Every young generation is the society’s promise for a better future. Governments should consider young people’s education, skills and potential as top priorities and key elements to achieve economic, political, and scientific and social development. They are fundamental investments to improving society that respects human dignity and human rights.
All around the globe, political leaders and policy makers, should be known that special attention should be paid on this important issue. Many political campaign speeches and social sciences studies have stated that quality education is the solution to unemployment. Governments, therefore, should focus on these two areas. Nevertheless, in developing countries, these two areas have been widely overlooked.
Mexico is a country with a promising young generation that could bring many things into discussion, if they are given the opportunity. Contrary to many countries that are struggling to enlarge their young population, half of the Mexico’s population is composed by people of 26 years or younger. This could bring society the opportunity of consolidating a generation of entrepreneurs, scientists, intellectuals and hardworking people to bring the country to the next level of development and prosperity.
According to studies developed by the Organization of Economic Co-operation and Development, Mexico is ranked as the third country with the largest population of people in the ages between 15 and 29 years old who don’t have jobs or working. This represents a quarter of Mexico’s youth (more than seven million Mexicans). This study also reveals that the “NiNi” phenomenon – a term used in Mexico to describe young people who are neither studying nor working – impacts more young women than young men.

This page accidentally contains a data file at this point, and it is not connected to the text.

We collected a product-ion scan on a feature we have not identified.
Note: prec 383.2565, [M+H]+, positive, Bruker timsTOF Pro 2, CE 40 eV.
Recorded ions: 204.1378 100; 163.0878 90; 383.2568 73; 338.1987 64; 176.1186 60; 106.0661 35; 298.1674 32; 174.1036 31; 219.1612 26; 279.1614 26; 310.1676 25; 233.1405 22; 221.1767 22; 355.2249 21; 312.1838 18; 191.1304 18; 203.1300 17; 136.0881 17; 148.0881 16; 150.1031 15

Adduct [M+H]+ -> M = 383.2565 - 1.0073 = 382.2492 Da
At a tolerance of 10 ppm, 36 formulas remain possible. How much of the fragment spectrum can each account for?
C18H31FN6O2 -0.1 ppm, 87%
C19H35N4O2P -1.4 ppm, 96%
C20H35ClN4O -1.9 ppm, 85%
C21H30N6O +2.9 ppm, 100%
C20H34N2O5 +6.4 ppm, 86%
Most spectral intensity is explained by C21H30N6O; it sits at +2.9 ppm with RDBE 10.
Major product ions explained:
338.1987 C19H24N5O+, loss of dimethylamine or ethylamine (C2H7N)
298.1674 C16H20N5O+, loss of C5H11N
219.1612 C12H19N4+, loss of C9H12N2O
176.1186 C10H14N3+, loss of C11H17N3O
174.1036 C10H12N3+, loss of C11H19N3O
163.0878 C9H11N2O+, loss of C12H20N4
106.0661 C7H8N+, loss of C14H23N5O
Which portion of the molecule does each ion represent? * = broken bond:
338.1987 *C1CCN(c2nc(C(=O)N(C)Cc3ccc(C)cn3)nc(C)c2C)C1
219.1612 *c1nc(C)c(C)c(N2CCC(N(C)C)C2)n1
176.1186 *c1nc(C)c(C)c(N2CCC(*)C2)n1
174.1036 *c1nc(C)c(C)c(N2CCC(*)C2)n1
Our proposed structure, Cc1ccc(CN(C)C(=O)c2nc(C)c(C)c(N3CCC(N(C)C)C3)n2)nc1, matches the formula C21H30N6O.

The world financial crisis has made things worse. There are now many young people that have finished higher levels of education and hold bachelor’s degrees, but are unable to find a job. This forces them to take jobs below their skill levels which diminishes the overall labor productivity. This situation creates a lack of incentives, making college students less prone to continuing their careers or looking for higher education levels.
What is then the proper response to this problem? A first response should be higher national investment in education and technical skills of young people. Although the Mexican government has destined more money to this area than in previous years, we are still below the educational investment rate of other Latin American countries. Furthermore, young people should take more. Creating more small and medium businesses that create job opportunities and motivates students not only to be a part of the workforce but also to be part of the job creators instead of being just job seekers. As the government ought to be investing in education, young generation ought to be playing their part too – through active entrepreneurial spirit.
By Ana Linda Perabeles Alarcón, a WYA member in Mexico. Follow her on Twitter: @anaperabeles